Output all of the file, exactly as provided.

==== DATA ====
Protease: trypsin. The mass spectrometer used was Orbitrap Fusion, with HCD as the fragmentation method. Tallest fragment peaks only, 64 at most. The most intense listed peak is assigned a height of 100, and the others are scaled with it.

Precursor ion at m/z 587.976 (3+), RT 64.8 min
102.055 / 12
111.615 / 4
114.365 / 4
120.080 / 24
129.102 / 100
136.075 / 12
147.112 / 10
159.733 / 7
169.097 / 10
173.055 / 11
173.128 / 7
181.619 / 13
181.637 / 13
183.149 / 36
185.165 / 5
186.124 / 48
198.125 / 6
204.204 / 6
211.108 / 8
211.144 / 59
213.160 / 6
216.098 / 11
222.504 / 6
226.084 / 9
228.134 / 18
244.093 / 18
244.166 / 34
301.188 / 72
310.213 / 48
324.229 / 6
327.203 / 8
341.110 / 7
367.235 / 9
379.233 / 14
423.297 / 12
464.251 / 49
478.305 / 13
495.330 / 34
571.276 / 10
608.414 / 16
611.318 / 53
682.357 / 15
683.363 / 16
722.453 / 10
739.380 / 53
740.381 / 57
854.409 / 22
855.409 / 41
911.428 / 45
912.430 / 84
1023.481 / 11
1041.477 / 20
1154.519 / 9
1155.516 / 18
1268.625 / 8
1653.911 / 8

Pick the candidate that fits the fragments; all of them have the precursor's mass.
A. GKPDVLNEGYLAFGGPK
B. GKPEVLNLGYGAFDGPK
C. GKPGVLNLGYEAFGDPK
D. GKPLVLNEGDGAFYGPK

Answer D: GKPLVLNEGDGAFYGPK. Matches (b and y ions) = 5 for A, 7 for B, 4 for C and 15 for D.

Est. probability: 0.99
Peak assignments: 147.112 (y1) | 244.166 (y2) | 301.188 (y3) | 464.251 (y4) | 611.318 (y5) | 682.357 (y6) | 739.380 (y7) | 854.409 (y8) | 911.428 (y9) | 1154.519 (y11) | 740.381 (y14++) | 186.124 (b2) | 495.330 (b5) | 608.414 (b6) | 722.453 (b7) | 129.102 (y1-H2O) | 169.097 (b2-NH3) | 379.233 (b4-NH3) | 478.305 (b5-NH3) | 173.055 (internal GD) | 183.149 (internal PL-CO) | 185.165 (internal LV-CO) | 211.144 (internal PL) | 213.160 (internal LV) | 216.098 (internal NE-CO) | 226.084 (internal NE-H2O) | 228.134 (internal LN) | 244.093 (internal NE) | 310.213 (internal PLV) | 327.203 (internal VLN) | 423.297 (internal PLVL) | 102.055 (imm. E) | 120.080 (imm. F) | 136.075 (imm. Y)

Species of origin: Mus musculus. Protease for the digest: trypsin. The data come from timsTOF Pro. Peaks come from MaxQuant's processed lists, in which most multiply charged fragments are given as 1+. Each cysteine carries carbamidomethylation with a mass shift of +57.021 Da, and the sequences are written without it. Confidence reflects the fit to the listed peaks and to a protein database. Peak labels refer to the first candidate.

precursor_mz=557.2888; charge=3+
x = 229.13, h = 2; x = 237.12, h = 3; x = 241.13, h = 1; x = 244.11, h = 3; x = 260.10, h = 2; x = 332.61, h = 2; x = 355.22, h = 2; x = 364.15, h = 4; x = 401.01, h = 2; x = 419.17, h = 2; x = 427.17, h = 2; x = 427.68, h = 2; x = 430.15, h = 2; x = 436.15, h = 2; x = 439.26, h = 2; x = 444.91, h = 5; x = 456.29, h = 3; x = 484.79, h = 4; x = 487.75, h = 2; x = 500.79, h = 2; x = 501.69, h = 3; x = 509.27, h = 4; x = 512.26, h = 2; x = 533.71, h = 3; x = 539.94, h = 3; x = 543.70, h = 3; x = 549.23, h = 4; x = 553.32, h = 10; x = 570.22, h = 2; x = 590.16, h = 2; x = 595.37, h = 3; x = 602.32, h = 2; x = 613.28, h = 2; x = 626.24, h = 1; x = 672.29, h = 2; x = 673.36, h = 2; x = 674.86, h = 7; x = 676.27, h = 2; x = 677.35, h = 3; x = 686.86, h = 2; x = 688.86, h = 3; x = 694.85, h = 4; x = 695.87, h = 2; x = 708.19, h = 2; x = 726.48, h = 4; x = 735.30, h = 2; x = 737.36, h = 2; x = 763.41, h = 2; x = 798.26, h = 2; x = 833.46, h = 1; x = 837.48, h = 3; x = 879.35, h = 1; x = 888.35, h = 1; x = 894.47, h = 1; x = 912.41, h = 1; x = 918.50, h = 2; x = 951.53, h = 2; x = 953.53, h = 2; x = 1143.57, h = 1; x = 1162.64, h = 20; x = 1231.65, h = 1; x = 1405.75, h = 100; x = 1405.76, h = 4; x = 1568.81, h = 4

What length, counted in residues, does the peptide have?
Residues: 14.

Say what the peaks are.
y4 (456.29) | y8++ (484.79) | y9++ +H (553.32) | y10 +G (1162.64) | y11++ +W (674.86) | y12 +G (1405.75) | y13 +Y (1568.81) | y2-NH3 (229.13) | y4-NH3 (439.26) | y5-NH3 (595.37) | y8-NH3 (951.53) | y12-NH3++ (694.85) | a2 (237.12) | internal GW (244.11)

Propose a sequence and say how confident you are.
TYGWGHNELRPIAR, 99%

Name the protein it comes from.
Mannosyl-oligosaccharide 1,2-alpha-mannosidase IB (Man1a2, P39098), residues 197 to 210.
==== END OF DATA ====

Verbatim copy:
Protease: trypsin. The mass spectrometer used was Orbitrap Fusion, with HCD as the fragmentation method. Tallest fragment peaks only, 64 at most. The most intense listed peak is assigned a height of 100, and the others are scaled with it.

Precursor ion at m/z 587.976 (3+), RT 64.8 min
102.055 / 12
111.615 / 4
114.365 / 4
120.080 / 24
129.102 / 100
136.075 / 12
147.112 / 10
159.733 / 7
169.097 / 10
173.055 / 11
173.128 / 7
181.619 / 13
181.637 / 13
183.149 / 36
185.165 / 5
186.124 / 48
198.125 / 6
204.204 / 6
211.108 / 8
211.144 / 59
213.160 / 6
216.098 / 11
222.504 / 6
226.084 / 9
228.134 / 18
244.093 / 18
244.166 / 34
301.188 / 72
310.213 / 48
324.229 / 6
327.203 / 8
341.110 / 7
367.235 / 9
379.233 / 14
423.297 / 12
464.251 / 49
478.305 / 13
495.330 / 34
571.276 / 10
608.414 / 16
611.318 / 53
682.357 / 15
683.363 / 16
722.453 / 10
739.380 / 53
740.381 / 57
854.409 / 22
855.409 / 41
911.428 / 45
912.430 / 84
1023.481 / 11
1041.477 / 20
1154.519 / 9
1155.516 / 18
1268.625 / 8
1653.911 / 8

Pick the candidate that fits the fragments; all of them have the precursor's mass.
A. GKPDVLNEGYLAFGGPK
B. GKPEVLNLGYGAFDGPK
C. GKPGVLNLGYEAFGDPK
D. GKPLVLNEGDGAFYGPK

Answer D: GKPLVLNEGDGAFYGPK. Matches (b and y ions) = 5 for A, 7 for B, 4 for C and 15 for D.

Est. probability: 0.99
Peak assignments: 147.112 (y1) | 244.166 (y2) | 301.188 (y3) | 464.251 (y4) | 611.318 (y5) | 682.357 (y6) | 739.380 (y7) | 854.409 (y8) | 911.428 (y9) | 1154.519 (y11) | 740.381 (y14++) | 186.124 (b2) | 495.330 (b5) | 608.414 (b6) | 722.453 (b7) | 129.102 (y1-H2O) | 169.097 (b2-NH3) | 379.233 (b4-NH3) | 478.305 (b5-NH3) | 173.055 (internal GD) | 183.149 (internal PL-CO) | 185.165 (internal LV-CO) | 211.144 (internal PL) | 213.160 (internal LV) | 216.098 (internal NE-CO) | 226.084 (internal NE-H2O) | 228.134 (internal LN) | 244.093 (internal NE) | 310.213 (internal PLV) | 327.203 (internal VLN) | 423.297 (internal PLVL) | 102.055 (imm. E) | 120.080 (imm. F) | 136.075 (imm. Y)

Species of origin: Mus musculus. Protease for the digest: trypsin. The data come from timsTOF Pro. Peaks come from MaxQuant's processed lists, in which most multiply charged fragments are given as 1+. Each cysteine carries carbamidomethylation with a mass shift of +57.021 Da, and the sequences are written without it. Confidence reflects the fit to the listed peaks and to a protein database. Peak labels refer to the first candidate.

precursor_mz=557.2888; charge=3+
x = 229.13, h = 2; x = 237.12, h = 3; x = 241.13, h = 1; x = 244.11, h = 3; x = 260.10, h = 2; x = 332.61, h = 2; x = 355.22, h = 2; x = 364.15, h = 4; x = 401.01, h = 2; x = 419.17, h = 2; x = 427.17, h = 2; x = 427.68, h = 2; x = 430.15, h = 2; x = 436.15, h = 2; x = 439.26, h = 2; x = 444.91, h = 5; x = 456.29, h = 3; x = 484.79, h = 4; x = 487.75, h = 2; x = 500.79, h = 2; x = 501.69, h = 3; x = 509.27, h = 4; x = 512.26, h = 2; x = 533.71, h = 3; x = 539.94, h = 3; x = 543.70, h = 3; x = 549.23, h = 4; x = 553.32, h = 10; x = 570.22, h = 2; x = 590.16, h = 2; x = 595.37, h = 3; x = 602.32, h = 2; x = 613.28, h = 2; x = 626.24, h = 1; x = 672.29, h = 2; x = 673.36, h = 2; x = 674.86, h = 7; x = 676.27, h = 2; x = 677.35, h = 3; x = 686.86, h = 2; x = 688.86, h = 3; x = 694.85, h = 4; x = 695.87, h = 2; x = 708.19, h = 2; x = 726.48, h = 4; x = 735.30, h = 2; x = 737.36, h = 2; x = 763.41, h = 2; x = 798.26, h = 2; x = 833.46, h = 1; x = 837.48, h = 3; x = 879.35, h = 1; x = 888.35, h = 1; x = 894.47, h = 1; x = 912.41, h = 1; x = 918.50, h = 2; x = 951.53, h = 2; x = 953.53, h = 2; x = 1143.57, h = 1; x = 1162.64, h = 20; x = 1231.65, h = 1; x = 1405.75, h = 100; x = 1405.76, h = 4; x = 1568.81, h = 4

What length, counted in residues, does the peptide have?
Residues: 14.

Say what the peaks are.
y4 (456.29) | y8++ (484.79) | y9++ +H (553.32) | y10 +G (1162.64) | y11++ +W (674.86) | y12 +G (1405.75) | y13 +Y (1568.81) | y2-NH3 (229.13) | y4-NH3 (439.26) | y5-NH3 (595.37) | y8-NH3 (951.53) | y12-NH3++ (694.85) | a2 (237.12) | internal GW (244.11)

Propose a sequence and say how confident you are.
TYGWGHNELRPIAR, 99%

Name the protein it comes from.
Mannosyl-oligosaccharide 1,2-alpha-mannosidase IB (Man1a2, P39098), residues 197 to 210.